This attitude of hostility between trades unions and the "fair-minded public" has been brought about first because the minority of strikes, unfortunately very conspicuous ones, have exhibited a disregard of "law and order," and secondly, because the courts, through an increasing tendency to yield to the panic of the employers, have on occasions declared picketing to be illegal, and have often placed other peaceful strikers in the position of lawbreakers.
Many times during my long residence in Chicago I have witnessed half the city filled with bitterness and resentment because injunctions were unfairly used in labor disputes and contempt pushed quite outside its legitimate province. It is a grave situation when a large body of men comes to feel that the courts are against it and is in danger of losing the very habit of trusting to adjudication. At such times because there is no method available for quiet and legal redress well-ordered self-government becomes impossible.
It may be a turning in the long road, a change from the repressive attitude of the government toward trades unions into one of [cooperation], when the Progressive party not only declares for "prohibition of the issuance of injunctions when such injunctions would not apply when no labor disputes exist," but also for the "organization of the workers -- men and women -- as a means of protecting their interests and promoting their progress."
INSURGENTS JOIN FORCES.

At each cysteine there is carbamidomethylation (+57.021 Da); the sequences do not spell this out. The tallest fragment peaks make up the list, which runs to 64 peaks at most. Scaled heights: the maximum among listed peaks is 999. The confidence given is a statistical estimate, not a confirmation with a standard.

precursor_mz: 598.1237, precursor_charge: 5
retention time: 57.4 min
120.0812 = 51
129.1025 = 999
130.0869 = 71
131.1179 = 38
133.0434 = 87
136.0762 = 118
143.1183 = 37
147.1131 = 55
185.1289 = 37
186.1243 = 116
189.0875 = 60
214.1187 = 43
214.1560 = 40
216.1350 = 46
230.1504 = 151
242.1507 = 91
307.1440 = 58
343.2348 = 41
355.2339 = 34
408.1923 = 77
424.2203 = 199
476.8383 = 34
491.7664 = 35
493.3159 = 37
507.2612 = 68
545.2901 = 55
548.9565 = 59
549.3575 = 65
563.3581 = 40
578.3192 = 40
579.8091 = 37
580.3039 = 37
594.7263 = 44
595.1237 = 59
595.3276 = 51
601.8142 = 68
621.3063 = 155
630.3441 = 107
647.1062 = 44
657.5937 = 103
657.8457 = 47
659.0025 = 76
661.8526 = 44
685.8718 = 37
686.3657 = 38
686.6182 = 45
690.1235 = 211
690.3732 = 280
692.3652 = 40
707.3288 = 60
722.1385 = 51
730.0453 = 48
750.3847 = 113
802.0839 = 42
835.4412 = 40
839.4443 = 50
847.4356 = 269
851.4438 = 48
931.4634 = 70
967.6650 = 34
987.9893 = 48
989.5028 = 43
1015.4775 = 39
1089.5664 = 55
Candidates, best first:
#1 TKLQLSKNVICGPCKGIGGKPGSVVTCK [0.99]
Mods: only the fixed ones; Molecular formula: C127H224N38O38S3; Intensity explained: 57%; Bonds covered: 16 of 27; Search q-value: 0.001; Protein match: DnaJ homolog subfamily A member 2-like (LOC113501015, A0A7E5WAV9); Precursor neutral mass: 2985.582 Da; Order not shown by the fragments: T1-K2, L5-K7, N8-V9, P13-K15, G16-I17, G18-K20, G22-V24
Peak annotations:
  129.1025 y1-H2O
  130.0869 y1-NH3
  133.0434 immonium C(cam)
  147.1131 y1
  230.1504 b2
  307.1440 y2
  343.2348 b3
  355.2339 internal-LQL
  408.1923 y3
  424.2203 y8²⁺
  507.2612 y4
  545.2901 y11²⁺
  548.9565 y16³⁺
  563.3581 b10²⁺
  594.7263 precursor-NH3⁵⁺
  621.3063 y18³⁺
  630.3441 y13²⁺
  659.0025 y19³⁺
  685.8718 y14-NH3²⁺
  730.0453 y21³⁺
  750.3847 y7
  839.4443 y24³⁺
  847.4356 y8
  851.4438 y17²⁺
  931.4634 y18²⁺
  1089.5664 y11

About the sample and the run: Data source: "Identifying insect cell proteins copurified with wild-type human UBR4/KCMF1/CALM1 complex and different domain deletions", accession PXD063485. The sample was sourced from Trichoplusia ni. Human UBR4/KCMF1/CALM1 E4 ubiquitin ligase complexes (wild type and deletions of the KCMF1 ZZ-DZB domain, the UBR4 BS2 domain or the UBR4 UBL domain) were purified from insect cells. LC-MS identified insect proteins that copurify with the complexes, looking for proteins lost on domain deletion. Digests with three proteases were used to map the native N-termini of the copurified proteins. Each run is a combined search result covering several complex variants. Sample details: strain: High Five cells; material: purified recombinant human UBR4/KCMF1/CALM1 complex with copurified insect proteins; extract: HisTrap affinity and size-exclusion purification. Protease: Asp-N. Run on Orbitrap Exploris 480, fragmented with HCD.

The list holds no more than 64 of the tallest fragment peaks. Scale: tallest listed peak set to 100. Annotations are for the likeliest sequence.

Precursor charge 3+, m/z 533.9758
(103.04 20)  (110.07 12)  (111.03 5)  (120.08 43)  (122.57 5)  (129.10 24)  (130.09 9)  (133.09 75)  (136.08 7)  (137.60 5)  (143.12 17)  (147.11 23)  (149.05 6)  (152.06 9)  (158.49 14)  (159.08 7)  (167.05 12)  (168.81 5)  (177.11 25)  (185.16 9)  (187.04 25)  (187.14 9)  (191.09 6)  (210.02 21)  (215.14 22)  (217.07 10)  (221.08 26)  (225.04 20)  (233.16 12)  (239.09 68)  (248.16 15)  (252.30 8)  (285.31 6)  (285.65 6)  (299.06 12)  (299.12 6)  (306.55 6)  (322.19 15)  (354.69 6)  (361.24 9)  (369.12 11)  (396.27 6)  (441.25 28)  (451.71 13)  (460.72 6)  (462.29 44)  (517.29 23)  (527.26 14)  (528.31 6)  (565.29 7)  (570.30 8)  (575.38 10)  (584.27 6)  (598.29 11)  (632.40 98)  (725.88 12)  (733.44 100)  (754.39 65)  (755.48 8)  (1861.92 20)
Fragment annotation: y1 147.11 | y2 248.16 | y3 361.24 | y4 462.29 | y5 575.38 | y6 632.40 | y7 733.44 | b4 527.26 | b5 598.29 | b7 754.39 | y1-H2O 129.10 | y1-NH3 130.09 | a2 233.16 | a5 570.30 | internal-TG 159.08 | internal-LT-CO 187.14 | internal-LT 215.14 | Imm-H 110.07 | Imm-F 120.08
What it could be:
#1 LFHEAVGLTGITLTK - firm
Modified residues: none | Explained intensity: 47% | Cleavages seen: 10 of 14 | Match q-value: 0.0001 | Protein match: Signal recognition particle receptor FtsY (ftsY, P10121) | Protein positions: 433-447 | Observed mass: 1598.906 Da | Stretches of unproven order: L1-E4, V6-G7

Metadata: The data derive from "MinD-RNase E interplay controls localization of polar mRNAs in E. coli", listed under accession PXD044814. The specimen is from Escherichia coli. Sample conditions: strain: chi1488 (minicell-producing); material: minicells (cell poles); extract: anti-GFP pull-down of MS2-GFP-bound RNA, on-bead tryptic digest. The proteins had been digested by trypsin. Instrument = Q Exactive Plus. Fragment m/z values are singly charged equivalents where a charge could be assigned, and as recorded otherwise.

Political and industrial insurgency, having joined forces in a well-considered program for wider industrial justice, may initiate that [cooperation] between the government and trades unions which the United States has been so much slower than Europe to adopt.
In reporting upon a system of insurance in the city of Ghent, in which the town counselors [cooperate] with the trades unions, our government investigator remarks that "the unions have come to look upon themselves as instruments of general social organization and progress, fulfilling most important functions in the commonwealth, quite apart from their functions as protectors of the workingman against the employer." When America shall come to recognize that the gigantic problems arising from the sudden development and concentration of industry must be solved by the entire people through orderly legislation, then at last will industrial peace be assured.
It is in pursuance of such a policy that the Progressive party pledges measures of relief to those men who work in shifts of twelve hours with no sense of difference of days, save as they may hear church bells in their sleep on alternate Sunday mornings if, indeed, bells can penetrate the sleep of a man exhausted, by the eighteen hours of continuous toil, which is required of him before he is permitted to make his shift from night work to day work.
"An eight-hour day in continuous twenty-four-hour industries," and "one day's rest in seven for all wage earners," for which the Progressive party pledges its members to work unceasingly, means not only freedom from brutalizing toil, but a restored family life and leisure to bear a man's part in the common obligations of citizenship.
Because such measures of industrial amelioration will inevitably arouse the opposition of certain vested interests, they can only be made matters for legislative action through the energy of courageous men to whom social wrongs have ever made an urgent appeal and who have become experienced champions for the rights of the people.
There is no doubt that Col. Roosevelt possesses a unique power "to put the longing of multitudes into words that they may not forget, and to banish their doubts and fears by the sheer force of his personality and the vital power of his courage;" that no other man in America is so able to gather up the sense of social wrong and direct it into channels of redress, to focus the scattered moral energy of our vast nation and to turn it into practical reform.